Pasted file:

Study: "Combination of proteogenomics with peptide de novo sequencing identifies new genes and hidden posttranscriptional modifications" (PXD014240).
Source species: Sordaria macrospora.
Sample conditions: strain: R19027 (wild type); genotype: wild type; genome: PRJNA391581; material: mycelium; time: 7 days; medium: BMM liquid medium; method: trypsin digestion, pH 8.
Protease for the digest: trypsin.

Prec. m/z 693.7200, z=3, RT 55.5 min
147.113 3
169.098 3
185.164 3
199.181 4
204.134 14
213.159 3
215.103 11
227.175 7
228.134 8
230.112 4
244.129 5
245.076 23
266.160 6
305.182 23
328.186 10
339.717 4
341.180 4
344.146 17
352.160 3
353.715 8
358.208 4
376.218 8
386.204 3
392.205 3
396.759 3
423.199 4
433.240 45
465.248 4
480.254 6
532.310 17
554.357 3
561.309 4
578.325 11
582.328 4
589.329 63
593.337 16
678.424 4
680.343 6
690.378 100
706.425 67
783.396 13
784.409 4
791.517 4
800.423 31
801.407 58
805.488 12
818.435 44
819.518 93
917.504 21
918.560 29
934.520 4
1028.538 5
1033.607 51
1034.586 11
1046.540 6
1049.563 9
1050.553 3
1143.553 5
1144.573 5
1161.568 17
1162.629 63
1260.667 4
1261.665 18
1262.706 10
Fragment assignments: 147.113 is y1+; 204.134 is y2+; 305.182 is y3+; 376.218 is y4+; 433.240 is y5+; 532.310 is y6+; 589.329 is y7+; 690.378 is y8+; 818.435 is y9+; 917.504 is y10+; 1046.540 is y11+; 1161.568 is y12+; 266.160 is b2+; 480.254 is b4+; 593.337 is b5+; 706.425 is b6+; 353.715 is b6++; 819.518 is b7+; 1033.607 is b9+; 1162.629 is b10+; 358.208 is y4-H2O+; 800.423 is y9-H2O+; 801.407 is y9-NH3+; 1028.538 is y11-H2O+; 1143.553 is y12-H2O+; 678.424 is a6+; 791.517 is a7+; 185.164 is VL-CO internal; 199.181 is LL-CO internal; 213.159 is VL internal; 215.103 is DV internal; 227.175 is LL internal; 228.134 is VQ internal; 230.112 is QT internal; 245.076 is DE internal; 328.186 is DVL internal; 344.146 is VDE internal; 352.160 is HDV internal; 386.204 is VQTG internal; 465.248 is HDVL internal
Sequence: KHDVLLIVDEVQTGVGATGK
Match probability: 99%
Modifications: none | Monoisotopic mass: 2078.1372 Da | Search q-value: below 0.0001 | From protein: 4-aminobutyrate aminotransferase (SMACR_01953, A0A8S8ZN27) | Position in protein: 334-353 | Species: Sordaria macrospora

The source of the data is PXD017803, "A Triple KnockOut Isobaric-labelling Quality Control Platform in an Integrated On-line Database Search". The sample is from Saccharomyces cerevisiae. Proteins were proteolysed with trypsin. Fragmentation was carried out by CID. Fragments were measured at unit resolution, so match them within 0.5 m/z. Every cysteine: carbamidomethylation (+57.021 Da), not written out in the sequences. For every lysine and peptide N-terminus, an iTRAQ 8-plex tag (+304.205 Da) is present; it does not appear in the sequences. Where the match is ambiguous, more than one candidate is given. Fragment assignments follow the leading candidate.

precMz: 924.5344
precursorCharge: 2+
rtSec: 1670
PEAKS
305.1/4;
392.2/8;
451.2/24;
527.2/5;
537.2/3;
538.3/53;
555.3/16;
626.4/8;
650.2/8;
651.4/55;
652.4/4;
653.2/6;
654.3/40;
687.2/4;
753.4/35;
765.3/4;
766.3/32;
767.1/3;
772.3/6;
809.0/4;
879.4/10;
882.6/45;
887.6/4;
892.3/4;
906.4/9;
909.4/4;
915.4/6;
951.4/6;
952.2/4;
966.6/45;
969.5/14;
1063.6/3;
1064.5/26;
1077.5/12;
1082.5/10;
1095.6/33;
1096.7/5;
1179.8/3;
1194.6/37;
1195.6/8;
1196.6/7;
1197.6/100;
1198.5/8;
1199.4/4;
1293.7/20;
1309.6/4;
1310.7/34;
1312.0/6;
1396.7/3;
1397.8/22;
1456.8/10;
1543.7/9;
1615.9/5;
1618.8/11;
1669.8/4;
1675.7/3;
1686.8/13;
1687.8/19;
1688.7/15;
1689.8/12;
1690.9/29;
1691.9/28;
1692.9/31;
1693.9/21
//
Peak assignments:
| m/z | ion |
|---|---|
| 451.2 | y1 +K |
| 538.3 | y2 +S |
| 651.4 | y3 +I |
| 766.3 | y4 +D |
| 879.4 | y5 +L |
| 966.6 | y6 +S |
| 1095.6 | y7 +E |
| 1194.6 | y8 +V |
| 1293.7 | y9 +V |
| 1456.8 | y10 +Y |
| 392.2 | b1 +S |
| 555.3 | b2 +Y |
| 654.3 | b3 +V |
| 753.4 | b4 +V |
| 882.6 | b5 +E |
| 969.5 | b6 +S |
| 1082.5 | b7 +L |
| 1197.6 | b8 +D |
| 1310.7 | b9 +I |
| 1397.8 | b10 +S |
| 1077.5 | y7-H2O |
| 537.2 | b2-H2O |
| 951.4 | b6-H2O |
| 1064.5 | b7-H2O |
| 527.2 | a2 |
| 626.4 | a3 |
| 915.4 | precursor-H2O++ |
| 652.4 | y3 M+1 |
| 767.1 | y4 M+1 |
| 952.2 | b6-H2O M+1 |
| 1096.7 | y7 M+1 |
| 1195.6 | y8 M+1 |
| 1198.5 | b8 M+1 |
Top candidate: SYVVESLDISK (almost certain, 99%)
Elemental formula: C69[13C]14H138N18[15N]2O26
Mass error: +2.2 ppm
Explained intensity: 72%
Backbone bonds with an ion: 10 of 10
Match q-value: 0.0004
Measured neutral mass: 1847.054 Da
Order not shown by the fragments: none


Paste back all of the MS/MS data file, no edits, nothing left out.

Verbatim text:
Study: "Combination of proteogenomics with peptide de novo sequencing identifies new genes and hidden posttranscriptional modifications" (PXD014240).
Source species: Sordaria macrospora.
Sample conditions: strain: R19027 (wild type); genotype: wild type; genome: PRJNA391581; material: mycelium; time: 7 days; medium: BMM liquid medium; method: trypsin digestion, pH 8.
Protease for the digest: trypsin.

Prec. m/z 693.7200, z=3, RT 55.5 min
147.113 3
169.098 3
185.164 3
199.181 4
204.134 14
213.159 3
215.103 11
227.175 7
228.134 8
230.112 4
244.129 5
245.076 23
266.160 6
305.182 23
328.186 10
339.717 4
341.180 4
344.146 17
352.160 3
353.715 8
358.208 4
376.218 8
386.204 3
392.205 3
396.759 3
423.199 4
433.240 45
465.248 4
480.254 6
532.310 17
554.357 3
561.309 4
578.325 11
582.328 4
589.329 63
593.337 16
678.424 4
680.343 6
690.378 100
706.425 67
783.396 13
784.409 4
791.517 4
800.423 31
801.407 58
805.488 12
818.435 44
819.518 93
917.504 21
918.560 29
934.520 4
1028.538 5
1033.607 51
1034.586 11
1046.540 6
1049.563 9
1050.553 3
1143.553 5
1144.573 5
1161.568 17
1162.629 63
1260.667 4
1261.665 18
1262.706 10
Fragment assignments: 147.113 is y1+; 204.134 is y2+; 305.182 is y3+; 376.218 is y4+; 433.240 is y5+; 532.310 is y6+; 589.329 is y7+; 690.378 is y8+; 818.435 is y9+; 917.504 is y10+; 1046.540 is y11+; 1161.568 is y12+; 266.160 is b2+; 480.254 is b4+; 593.337 is b5+; 706.425 is b6+; 353.715 is b6++; 819.518 is b7+; 1033.607 is b9+; 1162.629 is b10+; 358.208 is y4-H2O+; 800.423 is y9-H2O+; 801.407 is y9-NH3+; 1028.538 is y11-H2O+; 1143.553 is y12-H2O+; 678.424 is a6+; 791.517 is a7+; 185.164 is VL-CO internal; 199.181 is LL-CO internal; 213.159 is VL internal; 215.103 is DV internal; 227.175 is LL internal; 228.134 is VQ internal; 230.112 is QT internal; 245.076 is DE internal; 328.186 is DVL internal; 344.146 is VDE internal; 352.160 is HDV internal; 386.204 is VQTG internal; 465.248 is HDVL internal
Sequence: KHDVLLIVDEVQTGVGATGK
Match probability: 99%
Modifications: none | Monoisotopic mass: 2078.1372 Da | Search q-value: below 0.0001 | From protein: 4-aminobutyrate aminotransferase (SMACR_01953, A0A8S8ZN27) | Position in protein: 334-353 | Species: Sordaria macrospora

The source of the data is PXD017803, "A Triple KnockOut Isobaric-labelling Quality Control Platform in an Integrated On-line Database Search". The sample is from Saccharomyces cerevisiae. Proteins were proteolysed with trypsin. Fragmentation was carried out by CID. Fragments were measured at unit resolution, so match them within 0.5 m/z. Every cysteine: carbamidomethylation (+57.021 Da), not written out in the sequences. For every lysine and peptide N-terminus, an iTRAQ 8-plex tag (+304.205 Da) is present; it does not appear in the sequences. Where the match is ambiguous, more than one candidate is given. Fragment assignments follow the leading candidate.

precMz: 924.5344
precursorCharge: 2+
rtSec: 1670
PEAKS
305.1/4;
392.2/8;
451.2/24;
527.2/5;
537.2/3;
538.3/53;
555.3/16;
626.4/8;
650.2/8;
651.4/55;
652.4/4;
653.2/6;
654.3/40;
687.2/4;
753.4/35;
765.3/4;
766.3/32;
767.1/3;
772.3/6;
809.0/4;
879.4/10;
882.6/45;
887.6/4;
892.3/4;
906.4/9;
909.4/4;
915.4/6;
951.4/6;
952.2/4;
966.6/45;
969.5/14;
1063.6/3;
1064.5/26;
1077.5/12;
1082.5/10;
1095.6/33;
1096.7/5;
1179.8/3;
1194.6/37;
1195.6/8;
1196.6/7;
1197.6/100;
1198.5/8;
1199.4/4;
1293.7/20;
1309.6/4;
1310.7/34;
1312.0/6;
1396.7/3;
1397.8/22;
1456.8/10;
1543.7/9;
1615.9/5;
1618.8/11;
1669.8/4;
1675.7/3;
1686.8/13;
1687.8/19;
1688.7/15;
1689.8/12;
1690.9/29;
1691.9/28;
1692.9/31;
1693.9/21
//
Peak assignments:
| m/z | ion |
|---|---|
| 451.2 | y1 +K |
| 538.3 | y2 +S |
| 651.4 | y3 +I |
| 766.3 | y4 +D |
| 879.4 | y5 +L |
| 966.6 | y6 +S |
| 1095.6 | y7 +E |
| 1194.6 | y8 +V |
| 1293.7 | y9 +V |
| 1456.8 | y10 +Y |
| 392.2 | b1 +S |
| 555.3 | b2 +Y |
| 654.3 | b3 +V |
| 753.4 | b4 +V |
| 882.6 | b5 +E |
| 969.5 | b6 +S |
| 1082.5 | b7 +L |
| 1197.6 | b8 +D |
| 1310.7 | b9 +I |
| 1397.8 | b10 +S |
| 1077.5 | y7-H2O |
| 537.2 | b2-H2O |
| 951.4 | b6-H2O |
| 1064.5 | b7-H2O |
| 527.2 | a2 |
| 626.4 | a3 |
| 915.4 | precursor-H2O++ |
| 652.4 | y3 M+1 |
| 767.1 | y4 M+1 |
| 952.2 | b6-H2O M+1 |
| 1096.7 | y7 M+1 |
| 1195.6 | y8 M+1 |
| 1198.5 | b8 M+1 |
Top candidate: SYVVESLDISK (almost certain, 99%)
Elemental formula: C69[13C]14H138N18[15N]2O26
Mass error: +2.2 ppm
Explained intensity: 72%
Backbone bonds with an ion: 10 of 10
Match q-value: 0.0004
Measured neutral mass: 1847.054 Da
Order not shown by the fragments: none